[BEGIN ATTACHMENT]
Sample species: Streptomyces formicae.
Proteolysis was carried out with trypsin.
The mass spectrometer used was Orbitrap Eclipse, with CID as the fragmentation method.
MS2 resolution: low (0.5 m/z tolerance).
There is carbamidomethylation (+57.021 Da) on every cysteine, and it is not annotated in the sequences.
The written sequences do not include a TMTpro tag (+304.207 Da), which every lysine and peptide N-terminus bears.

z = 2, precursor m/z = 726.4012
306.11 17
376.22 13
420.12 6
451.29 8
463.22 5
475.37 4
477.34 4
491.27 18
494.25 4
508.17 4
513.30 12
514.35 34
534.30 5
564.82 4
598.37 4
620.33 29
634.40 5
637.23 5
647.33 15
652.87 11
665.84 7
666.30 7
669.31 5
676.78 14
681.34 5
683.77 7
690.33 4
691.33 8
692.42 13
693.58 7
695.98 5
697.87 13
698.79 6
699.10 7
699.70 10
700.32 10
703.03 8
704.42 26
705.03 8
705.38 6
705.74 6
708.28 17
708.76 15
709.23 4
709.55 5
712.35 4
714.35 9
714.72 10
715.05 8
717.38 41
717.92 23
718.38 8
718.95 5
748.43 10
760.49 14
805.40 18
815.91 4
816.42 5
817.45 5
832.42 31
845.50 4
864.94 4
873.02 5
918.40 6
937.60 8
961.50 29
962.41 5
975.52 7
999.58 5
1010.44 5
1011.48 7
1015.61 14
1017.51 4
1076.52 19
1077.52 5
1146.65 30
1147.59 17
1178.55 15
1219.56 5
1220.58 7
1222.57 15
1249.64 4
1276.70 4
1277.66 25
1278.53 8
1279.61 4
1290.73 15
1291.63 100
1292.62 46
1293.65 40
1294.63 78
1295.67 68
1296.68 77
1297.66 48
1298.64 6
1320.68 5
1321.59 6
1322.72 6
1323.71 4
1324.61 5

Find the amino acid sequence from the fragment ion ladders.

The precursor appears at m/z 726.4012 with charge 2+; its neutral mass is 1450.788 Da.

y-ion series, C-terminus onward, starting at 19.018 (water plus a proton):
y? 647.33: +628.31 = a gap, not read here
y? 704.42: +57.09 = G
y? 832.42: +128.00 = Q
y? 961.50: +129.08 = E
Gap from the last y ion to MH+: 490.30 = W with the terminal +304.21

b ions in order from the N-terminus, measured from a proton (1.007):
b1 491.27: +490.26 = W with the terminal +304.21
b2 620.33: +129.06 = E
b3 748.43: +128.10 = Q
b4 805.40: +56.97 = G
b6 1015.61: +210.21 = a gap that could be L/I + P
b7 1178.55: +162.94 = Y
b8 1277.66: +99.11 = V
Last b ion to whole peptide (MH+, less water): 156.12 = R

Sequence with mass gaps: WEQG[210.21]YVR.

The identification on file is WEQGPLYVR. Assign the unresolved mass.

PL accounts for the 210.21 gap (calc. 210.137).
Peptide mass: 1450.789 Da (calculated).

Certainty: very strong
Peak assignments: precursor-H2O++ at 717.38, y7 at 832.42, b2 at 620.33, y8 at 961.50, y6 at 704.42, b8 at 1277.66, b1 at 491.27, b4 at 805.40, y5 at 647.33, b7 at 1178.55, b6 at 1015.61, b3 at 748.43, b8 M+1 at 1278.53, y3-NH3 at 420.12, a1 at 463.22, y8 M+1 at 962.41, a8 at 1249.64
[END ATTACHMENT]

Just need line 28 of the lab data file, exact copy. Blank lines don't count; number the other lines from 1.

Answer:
665.84 7